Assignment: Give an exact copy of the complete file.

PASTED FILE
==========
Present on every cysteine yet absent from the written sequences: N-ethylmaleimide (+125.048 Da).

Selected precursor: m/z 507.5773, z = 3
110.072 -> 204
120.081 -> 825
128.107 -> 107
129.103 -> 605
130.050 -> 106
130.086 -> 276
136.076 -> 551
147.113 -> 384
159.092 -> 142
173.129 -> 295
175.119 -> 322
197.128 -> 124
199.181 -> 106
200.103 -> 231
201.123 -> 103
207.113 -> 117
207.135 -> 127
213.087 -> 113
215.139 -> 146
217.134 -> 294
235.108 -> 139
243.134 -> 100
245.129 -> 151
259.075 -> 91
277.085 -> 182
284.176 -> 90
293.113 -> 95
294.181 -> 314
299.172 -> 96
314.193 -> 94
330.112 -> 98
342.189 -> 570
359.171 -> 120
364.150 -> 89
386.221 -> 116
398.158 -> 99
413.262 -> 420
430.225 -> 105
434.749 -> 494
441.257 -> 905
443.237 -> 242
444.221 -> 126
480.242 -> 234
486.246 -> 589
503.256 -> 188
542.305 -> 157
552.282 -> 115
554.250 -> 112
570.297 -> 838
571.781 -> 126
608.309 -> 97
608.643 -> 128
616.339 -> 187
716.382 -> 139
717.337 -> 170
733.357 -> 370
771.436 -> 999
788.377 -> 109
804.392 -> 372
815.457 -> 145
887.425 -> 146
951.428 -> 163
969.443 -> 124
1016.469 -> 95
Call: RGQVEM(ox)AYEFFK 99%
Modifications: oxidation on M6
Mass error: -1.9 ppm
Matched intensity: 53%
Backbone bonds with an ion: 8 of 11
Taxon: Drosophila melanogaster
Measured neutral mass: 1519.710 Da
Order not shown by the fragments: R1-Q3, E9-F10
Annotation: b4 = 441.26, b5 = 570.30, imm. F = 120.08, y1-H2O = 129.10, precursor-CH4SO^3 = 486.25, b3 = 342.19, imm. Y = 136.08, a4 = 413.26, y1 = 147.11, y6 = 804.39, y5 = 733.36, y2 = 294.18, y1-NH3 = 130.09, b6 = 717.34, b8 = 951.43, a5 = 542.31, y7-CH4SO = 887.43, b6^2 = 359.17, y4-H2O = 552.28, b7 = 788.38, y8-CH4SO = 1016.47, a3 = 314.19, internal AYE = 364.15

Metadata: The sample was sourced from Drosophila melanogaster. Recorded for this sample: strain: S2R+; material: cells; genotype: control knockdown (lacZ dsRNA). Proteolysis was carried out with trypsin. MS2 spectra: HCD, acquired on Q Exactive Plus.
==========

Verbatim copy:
Present on every cysteine yet absent from the written sequences: N-ethylmaleimide (+125.048 Da).

Selected precursor: m/z 507.5773, z = 3
110.072 -> 204
120.081 -> 825
128.107 -> 107
129.103 -> 605
130.050 -> 106
130.086 -> 276
136.076 -> 551
147.113 -> 384
159.092 -> 142
173.129 -> 295
175.119 -> 322
197.128 -> 124
199.181 -> 106
200.103 -> 231
201.123 -> 103
207.113 -> 117
207.135 -> 127
213.087 -> 113
215.139 -> 146
217.134 -> 294
235.108 -> 139
243.134 -> 100
245.129 -> 151
259.075 -> 91
277.085 -> 182
284.176 -> 90
293.113 -> 95
294.181 -> 314
299.172 -> 96
314.193 -> 94
330.112 -> 98
342.189 -> 570
359.171 -> 120
364.150 -> 89
386.221 -> 116
398.158 -> 99
413.262 -> 420
430.225 -> 105
434.749 -> 494
441.257 -> 905
443.237 -> 242
444.221 -> 126
480.242 -> 234
486.246 -> 589
503.256 -> 188
542.305 -> 157
552.282 -> 115
554.250 -> 112
570.297 -> 838
571.781 -> 126
608.309 -> 97
608.643 -> 128
616.339 -> 187
716.382 -> 139
717.337 -> 170
733.357 -> 370
771.436 -> 999
788.377 -> 109
804.392 -> 372
815.457 -> 145
887.425 -> 146
951.428 -> 163
969.443 -> 124
1016.469 -> 95
Call: RGQVEM(ox)AYEFFK 99%
Modifications: oxidation on M6
Mass error: -1.9 ppm
Matched intensity: 53%
Backbone bonds with an ion: 8 of 11
Taxon: Drosophila melanogaster
Measured neutral mass: 1519.710 Da
Order not shown by the fragments: R1-Q3, E9-F10
Annotation: b4 = 441.26, b5 = 570.30, imm. F = 120.08, y1-H2O = 129.10, precursor-CH4SO^3 = 486.25, b3 = 342.19, imm. Y = 136.08, a4 = 413.26, y1 = 147.11, y6 = 804.39, y5 = 733.36, y2 = 294.18, y1-NH3 = 130.09, b6 = 717.34, b8 = 951.43, a5 = 542.31, y7-CH4SO = 887.43, b6^2 = 359.17, y4-H2O = 552.28, b7 = 788.38, y8-CH4SO = 1016.47, a3 = 314.19, internal AYE = 364.15

Metadata: The sample was sourced from Drosophila melanogaster. Recorded for this sample: strain: S2R+; material: cells; genotype: control knockdown (lacZ dsRNA). Proteolysis was carried out with trypsin. MS2 spectra: HCD, acquired on Q Exactive Plus.